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LG is Making OLED and 4K Televisions More Affordable

by Killian Bell | October 10, 2014October 10, 2014 4:00 am PST


While rival television manufacturers are giving up on OLED technology, LG is vowing to make it more affordable to the consumer. The South Korean company is also planning to price future 4K sets aggressively in an effort to drive adoption.

OLED televisions are greater than those that employ other display technologies in almost every way. Not only are they significantly thinner and therefore more attractive, but they offer greater picture quality, with deeper blacks, whiter whites, and more vibrant colors.

The only problems is, OLED TVs have so far been incredibly expensive. Sony’s first, the 11-inch XEL-1, cost a whopping $10,000 when it went on sale back in 2008, and although prices have come down since then, they’re still not considered affordable. As a result, OLED adoption has been extremely slow, and Sony has chosen to give up on it.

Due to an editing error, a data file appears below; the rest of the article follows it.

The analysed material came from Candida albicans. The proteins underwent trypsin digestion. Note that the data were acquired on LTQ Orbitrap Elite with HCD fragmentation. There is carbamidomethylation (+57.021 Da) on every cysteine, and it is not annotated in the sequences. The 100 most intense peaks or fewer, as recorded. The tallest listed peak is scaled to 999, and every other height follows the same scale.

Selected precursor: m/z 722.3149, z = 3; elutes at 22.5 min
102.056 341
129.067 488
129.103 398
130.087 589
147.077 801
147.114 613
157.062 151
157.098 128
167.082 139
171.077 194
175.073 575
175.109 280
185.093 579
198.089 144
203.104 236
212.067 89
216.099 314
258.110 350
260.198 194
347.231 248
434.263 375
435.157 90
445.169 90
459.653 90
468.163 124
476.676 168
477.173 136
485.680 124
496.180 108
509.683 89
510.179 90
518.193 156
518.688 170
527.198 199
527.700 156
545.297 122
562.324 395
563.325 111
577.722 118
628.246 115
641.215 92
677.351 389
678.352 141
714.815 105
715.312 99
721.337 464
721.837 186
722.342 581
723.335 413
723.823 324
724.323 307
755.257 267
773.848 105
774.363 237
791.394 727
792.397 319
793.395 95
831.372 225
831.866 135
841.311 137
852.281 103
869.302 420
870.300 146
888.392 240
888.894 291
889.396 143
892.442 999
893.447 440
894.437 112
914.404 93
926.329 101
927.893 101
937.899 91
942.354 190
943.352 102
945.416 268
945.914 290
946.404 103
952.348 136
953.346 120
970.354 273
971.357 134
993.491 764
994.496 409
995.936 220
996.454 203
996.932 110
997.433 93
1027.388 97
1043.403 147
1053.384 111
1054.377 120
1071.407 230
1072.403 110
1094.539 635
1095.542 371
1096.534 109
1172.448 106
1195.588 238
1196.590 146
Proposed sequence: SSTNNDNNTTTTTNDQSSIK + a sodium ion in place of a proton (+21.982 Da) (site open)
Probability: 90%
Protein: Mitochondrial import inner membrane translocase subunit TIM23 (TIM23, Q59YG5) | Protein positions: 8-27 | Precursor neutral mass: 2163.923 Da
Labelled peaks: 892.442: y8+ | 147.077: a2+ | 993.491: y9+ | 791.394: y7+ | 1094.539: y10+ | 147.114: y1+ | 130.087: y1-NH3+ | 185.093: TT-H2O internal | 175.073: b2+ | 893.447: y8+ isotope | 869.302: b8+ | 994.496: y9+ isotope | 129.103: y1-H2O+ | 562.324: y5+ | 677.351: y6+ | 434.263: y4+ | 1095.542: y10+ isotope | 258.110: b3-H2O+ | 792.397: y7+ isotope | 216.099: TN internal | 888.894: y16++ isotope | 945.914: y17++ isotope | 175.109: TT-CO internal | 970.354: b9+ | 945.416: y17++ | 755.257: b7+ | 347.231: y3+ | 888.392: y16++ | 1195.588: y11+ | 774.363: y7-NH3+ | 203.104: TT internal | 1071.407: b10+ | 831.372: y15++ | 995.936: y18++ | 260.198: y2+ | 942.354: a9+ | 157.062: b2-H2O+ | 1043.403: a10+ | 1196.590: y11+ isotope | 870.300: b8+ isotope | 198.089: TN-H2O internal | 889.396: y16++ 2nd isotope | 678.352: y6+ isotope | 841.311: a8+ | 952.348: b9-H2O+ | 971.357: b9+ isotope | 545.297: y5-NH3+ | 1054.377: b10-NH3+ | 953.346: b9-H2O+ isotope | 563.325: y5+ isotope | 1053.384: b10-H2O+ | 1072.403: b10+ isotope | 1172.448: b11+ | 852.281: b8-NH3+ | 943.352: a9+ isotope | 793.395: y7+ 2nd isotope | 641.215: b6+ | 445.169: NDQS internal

But LG is taking a different route. In an effort to drive OLED adoption, it’s launching its cheapest OLED sets to date. The latest model, a 55-inch Full HD set that will initially be available in Australia, will cost $3,999 — significantly less than last year’s $5,999 model.

LG is also working to make 4K TV sets more accessible — though for the foreseeable future, they’ll remain too expensive for the average consumer. The company’s 65-inch EC970T, which will go on sale this November, will have a $9,999 price tag. The 77-inch model will cost a whopping $22,999. Both are curved OLED sets with 3840×2160 resolutions.

Of course, just like 1080p sets not too long ago, these 4K offerings will quickly become more affordable as time goes by — and it’s in the manufacturer’s best interest to get prices down as quickly as possible. The TV industry is tough due to the fact that people cling onto their sets for so long, so new technologies like 4K can lead to increased sales when the price is right.


Killian Bell

Killian Bell is a 20-something technology journalist based in a tiny town in England. He has an obsession with that little company in Cupertino...